Dramatic landscape and planting provide the backdrop to contemplative but inspirational artworks. More than twenty artists, including five members of the Royal Academy of Arts – James Turrell, Richard Long, David Nash, Peter Randall-Page and Tim Shaw – have interacted with the garden to create site-specific permanent works of art in Cornwall, that harmonise beautifully with the setting. The land also provides a forum for ever-changing temporary, or even ephemeral art in all its forms.
The concept is to have a balance of artwork and planting within a beautiful landscape – allowing room for all elements to flourish with the idea in mind that the number of artworks is kept limited but of high quality and presence.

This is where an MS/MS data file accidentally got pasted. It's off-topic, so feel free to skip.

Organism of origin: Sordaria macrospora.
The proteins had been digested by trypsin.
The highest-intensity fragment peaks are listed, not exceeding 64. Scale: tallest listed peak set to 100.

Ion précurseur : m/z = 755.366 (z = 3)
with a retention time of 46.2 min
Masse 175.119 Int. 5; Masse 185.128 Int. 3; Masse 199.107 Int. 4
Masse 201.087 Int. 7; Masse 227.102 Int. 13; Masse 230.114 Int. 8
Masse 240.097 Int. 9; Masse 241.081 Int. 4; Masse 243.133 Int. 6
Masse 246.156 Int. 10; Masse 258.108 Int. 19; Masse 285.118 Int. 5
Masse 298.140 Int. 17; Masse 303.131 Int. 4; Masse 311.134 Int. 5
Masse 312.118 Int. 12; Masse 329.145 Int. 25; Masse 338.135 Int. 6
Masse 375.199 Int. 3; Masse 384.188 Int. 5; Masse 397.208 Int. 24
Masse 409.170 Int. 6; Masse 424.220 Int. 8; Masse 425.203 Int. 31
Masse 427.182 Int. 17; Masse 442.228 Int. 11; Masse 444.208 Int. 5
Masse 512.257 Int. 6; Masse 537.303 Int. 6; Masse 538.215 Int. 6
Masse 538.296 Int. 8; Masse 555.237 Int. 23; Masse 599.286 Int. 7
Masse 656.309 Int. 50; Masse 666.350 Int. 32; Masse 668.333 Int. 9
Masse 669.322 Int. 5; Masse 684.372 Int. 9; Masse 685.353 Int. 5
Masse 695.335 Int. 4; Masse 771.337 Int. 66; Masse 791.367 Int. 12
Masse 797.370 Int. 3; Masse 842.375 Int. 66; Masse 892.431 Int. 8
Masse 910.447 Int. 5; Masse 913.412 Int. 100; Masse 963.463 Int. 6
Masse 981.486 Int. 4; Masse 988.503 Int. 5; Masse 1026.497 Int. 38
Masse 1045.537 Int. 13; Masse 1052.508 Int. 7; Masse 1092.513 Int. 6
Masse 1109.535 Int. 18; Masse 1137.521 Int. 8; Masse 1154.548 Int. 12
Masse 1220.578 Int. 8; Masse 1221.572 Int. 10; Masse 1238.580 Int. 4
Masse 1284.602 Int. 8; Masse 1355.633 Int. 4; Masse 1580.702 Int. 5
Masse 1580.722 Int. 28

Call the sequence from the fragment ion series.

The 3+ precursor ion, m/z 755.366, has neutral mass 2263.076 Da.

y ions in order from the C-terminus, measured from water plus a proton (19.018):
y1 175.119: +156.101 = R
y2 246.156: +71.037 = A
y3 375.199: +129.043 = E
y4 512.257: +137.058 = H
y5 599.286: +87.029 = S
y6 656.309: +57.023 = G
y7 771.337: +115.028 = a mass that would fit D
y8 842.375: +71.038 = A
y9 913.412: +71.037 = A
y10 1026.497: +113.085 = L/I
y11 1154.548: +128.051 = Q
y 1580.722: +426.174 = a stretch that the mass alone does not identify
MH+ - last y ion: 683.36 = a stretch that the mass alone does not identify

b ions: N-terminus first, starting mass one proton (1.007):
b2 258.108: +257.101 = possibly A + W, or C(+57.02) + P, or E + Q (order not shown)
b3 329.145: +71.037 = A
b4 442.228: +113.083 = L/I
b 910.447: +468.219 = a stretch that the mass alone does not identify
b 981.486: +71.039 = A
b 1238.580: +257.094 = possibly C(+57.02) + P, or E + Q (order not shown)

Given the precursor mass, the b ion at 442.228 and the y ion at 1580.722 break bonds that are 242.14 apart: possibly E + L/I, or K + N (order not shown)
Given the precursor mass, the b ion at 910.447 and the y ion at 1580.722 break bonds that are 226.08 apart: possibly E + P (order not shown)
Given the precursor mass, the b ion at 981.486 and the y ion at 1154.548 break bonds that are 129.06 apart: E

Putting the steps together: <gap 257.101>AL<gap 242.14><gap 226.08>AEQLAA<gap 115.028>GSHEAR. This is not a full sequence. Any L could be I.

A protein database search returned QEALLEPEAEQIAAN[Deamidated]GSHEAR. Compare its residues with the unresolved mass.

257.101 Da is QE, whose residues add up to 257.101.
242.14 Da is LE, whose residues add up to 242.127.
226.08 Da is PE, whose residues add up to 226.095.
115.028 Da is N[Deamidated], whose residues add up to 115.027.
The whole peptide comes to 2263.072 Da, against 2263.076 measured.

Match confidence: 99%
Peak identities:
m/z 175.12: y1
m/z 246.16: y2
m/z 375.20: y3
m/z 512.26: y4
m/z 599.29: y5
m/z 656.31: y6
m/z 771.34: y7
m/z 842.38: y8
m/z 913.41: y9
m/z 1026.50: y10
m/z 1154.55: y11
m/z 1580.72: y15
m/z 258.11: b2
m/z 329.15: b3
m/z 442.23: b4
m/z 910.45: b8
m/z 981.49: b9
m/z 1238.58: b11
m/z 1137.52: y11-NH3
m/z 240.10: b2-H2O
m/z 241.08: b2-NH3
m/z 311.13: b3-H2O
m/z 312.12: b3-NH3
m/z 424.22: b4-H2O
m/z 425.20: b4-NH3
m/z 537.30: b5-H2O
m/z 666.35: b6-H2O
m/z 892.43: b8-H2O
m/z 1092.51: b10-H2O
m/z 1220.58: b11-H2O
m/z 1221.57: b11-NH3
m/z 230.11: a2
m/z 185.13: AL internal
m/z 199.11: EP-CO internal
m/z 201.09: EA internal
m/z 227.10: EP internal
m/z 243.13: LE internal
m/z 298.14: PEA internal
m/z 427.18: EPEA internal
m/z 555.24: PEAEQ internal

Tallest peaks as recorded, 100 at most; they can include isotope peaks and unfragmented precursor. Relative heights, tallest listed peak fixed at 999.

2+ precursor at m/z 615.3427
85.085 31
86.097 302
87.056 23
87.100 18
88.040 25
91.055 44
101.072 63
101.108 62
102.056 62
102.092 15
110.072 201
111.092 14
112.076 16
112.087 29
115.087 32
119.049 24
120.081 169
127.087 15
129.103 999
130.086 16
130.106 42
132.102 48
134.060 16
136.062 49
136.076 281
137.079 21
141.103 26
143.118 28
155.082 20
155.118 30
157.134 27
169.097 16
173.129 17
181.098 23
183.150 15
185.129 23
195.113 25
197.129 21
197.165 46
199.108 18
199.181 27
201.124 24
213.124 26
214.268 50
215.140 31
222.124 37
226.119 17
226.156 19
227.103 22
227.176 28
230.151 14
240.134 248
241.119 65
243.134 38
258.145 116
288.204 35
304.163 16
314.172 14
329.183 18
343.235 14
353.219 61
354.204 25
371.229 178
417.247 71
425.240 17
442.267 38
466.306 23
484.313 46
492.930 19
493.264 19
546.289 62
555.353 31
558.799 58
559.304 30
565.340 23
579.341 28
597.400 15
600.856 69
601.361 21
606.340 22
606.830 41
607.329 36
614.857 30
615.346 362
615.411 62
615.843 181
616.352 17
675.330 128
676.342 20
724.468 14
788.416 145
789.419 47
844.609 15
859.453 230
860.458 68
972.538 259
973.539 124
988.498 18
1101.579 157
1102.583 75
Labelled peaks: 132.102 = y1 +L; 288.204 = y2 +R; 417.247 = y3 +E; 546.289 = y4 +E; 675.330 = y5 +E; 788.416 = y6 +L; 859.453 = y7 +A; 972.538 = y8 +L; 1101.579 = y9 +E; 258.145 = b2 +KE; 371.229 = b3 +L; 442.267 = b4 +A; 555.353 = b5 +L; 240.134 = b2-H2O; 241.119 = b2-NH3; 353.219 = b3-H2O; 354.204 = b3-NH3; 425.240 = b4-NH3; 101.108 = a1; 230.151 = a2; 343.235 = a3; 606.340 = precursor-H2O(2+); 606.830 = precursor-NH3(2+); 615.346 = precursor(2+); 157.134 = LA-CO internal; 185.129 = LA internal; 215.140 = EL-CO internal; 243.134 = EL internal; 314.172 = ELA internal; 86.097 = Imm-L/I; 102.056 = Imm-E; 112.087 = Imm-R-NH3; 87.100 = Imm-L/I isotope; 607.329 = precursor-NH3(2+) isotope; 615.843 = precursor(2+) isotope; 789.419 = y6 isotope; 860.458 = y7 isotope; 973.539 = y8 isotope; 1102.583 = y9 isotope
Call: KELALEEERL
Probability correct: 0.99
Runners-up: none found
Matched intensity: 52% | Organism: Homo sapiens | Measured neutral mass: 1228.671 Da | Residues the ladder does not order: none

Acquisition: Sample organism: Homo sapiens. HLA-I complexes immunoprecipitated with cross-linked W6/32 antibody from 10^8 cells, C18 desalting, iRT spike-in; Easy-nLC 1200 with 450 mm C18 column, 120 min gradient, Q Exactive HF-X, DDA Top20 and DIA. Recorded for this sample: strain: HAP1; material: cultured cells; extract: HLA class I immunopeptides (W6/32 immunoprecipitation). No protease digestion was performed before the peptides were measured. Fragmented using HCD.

Perhaps best known for his epic walks and stone intervention in wilderness locations, Richard Long on this occasion has chosen a work sympathetic to the garden and it’s stunning view, inviting an inspection of a line of grass from the uppermost point of the garden – facing due south.
Temples are usually made of stone and stand still, glorifying mortal and immortal power. This temple is made from wood and moves between the power of wind and gravity, always at the mercy of nature and challenging our preconceptions of what we hold secure and stable in everyday life.
Carefully sited to sit comfortably in a pivotal point within the landscape, internal images present a 360° view of the gardens in a hypnotic and magical way. Images of the plants and views are often compared to landscape portraits – albeit alive with movement and light.
Intended as a monument to displacement. It references the now virtually defunct form of the photographic negative drying cabinet, whilst paying homage to members of the artist’s family displaced from East Germany in 1944. Each cabinet contains images carried by the artist’s Grandmother when she left her family home to walk across Poland and Germany.